3. A method as in claim 1 wherein (b1) includes using parameters for the frequency converter.
4. A method as in claim 1 wherein (b1) includes using parameters for the frequency converter and measurement parameters obtained from the user.
5. A method as in claim 1 wherein (b) additionally includes performing the following:
(b3) sending commands to hardware to make measurements.
6. A method as in claim 5 wherein the hardware in (b3) includes tester hardware and an external local oscillator.
7. A method as in claim 1 wherein in the plurality of mixing products include at least one of the following measurements:
Match Input;
Match Output;
Isolation In->Out;
Isolation Out->In;
Conversion Gain vs. Input Power;
Input Match verses Input Power;
Spur Table;
Image Rejection;
Swept Spur;
Conversion Gain;
Gain compression.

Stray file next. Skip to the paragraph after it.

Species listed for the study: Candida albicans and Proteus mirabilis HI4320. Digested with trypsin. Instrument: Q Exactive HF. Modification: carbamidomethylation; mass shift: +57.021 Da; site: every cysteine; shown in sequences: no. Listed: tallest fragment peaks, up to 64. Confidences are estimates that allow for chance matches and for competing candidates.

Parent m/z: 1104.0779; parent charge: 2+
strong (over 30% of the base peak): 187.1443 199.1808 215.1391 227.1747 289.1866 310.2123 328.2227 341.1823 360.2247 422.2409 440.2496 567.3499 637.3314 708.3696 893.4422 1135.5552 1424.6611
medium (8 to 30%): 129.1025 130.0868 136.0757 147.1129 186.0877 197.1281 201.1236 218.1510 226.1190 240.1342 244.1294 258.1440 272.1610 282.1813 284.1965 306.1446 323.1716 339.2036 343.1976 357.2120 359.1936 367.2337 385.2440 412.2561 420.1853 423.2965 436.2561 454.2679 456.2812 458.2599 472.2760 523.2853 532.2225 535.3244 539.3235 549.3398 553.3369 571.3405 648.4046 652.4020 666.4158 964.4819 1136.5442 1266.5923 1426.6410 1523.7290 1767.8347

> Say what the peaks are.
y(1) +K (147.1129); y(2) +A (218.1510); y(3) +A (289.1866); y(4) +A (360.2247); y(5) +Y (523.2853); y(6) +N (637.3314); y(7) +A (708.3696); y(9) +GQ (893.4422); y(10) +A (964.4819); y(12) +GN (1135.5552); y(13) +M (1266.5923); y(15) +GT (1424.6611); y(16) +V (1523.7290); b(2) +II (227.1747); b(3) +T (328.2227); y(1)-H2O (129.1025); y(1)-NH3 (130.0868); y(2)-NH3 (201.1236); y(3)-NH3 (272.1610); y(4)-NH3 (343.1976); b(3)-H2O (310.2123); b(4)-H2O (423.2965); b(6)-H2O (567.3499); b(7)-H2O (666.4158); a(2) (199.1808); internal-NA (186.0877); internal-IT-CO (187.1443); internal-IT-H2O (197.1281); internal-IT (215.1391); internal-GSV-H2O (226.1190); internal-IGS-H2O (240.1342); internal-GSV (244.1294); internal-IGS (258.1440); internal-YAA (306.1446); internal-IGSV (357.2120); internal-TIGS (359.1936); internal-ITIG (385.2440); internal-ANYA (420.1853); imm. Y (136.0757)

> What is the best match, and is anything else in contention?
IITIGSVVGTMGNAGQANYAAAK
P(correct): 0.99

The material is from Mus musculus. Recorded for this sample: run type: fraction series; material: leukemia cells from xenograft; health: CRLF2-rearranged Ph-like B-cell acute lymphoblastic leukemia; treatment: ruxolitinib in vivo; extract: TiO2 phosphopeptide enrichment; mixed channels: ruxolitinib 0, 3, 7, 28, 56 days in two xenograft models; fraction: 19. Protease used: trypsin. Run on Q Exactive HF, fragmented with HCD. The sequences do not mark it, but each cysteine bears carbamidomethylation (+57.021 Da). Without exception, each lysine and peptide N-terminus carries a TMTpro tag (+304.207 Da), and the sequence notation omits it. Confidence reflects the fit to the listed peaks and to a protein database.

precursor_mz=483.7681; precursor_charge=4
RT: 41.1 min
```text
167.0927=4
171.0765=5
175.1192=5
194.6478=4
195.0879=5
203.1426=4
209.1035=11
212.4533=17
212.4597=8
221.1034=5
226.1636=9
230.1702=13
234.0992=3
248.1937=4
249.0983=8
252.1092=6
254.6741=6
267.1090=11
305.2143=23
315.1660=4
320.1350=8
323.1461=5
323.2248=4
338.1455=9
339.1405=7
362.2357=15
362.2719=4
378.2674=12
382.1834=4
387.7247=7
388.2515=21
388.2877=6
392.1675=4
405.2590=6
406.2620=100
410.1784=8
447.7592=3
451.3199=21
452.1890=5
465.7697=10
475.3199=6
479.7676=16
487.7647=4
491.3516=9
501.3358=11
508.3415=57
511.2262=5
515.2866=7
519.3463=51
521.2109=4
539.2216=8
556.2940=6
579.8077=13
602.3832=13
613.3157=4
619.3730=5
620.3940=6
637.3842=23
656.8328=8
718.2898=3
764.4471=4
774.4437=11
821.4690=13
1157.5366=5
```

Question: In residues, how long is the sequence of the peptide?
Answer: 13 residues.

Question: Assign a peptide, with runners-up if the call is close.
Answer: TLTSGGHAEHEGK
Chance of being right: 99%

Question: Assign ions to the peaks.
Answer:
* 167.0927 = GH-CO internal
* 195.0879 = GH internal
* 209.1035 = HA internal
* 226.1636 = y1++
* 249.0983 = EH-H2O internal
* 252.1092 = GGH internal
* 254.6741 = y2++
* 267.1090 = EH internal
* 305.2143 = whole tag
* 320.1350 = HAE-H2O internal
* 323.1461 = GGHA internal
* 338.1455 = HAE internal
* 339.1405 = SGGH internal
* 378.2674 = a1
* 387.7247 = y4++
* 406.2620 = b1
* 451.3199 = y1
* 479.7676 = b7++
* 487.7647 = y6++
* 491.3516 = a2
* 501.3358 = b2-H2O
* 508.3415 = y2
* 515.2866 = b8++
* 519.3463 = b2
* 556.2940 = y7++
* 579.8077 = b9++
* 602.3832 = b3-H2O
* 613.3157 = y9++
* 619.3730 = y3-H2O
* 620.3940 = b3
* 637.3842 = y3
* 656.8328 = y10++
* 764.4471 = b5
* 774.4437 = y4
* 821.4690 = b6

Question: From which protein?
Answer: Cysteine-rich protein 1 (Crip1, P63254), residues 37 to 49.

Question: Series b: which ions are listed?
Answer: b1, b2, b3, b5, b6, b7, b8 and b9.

8. A method as in claim 1 wherein (b2) includes using measurement parameters obtained from the user.
9. An interface for a tester comprising:
a table that defines a plurality of mixing products that can be produced by mixing signals within a frequency converter the table including labels for the plurality of mixing products;
a first display interface that displays at least a subset of the labels; and,
a processor that, in response to a user selecting a first mixing product from the plurality of mixing products, calculates appropriate frequencies for the first mixing product, and determines a measurement configuration for the first mixing product.
10. An interface as in claim 9 wherein in the plurality of mixing products include at least one of the following measurements: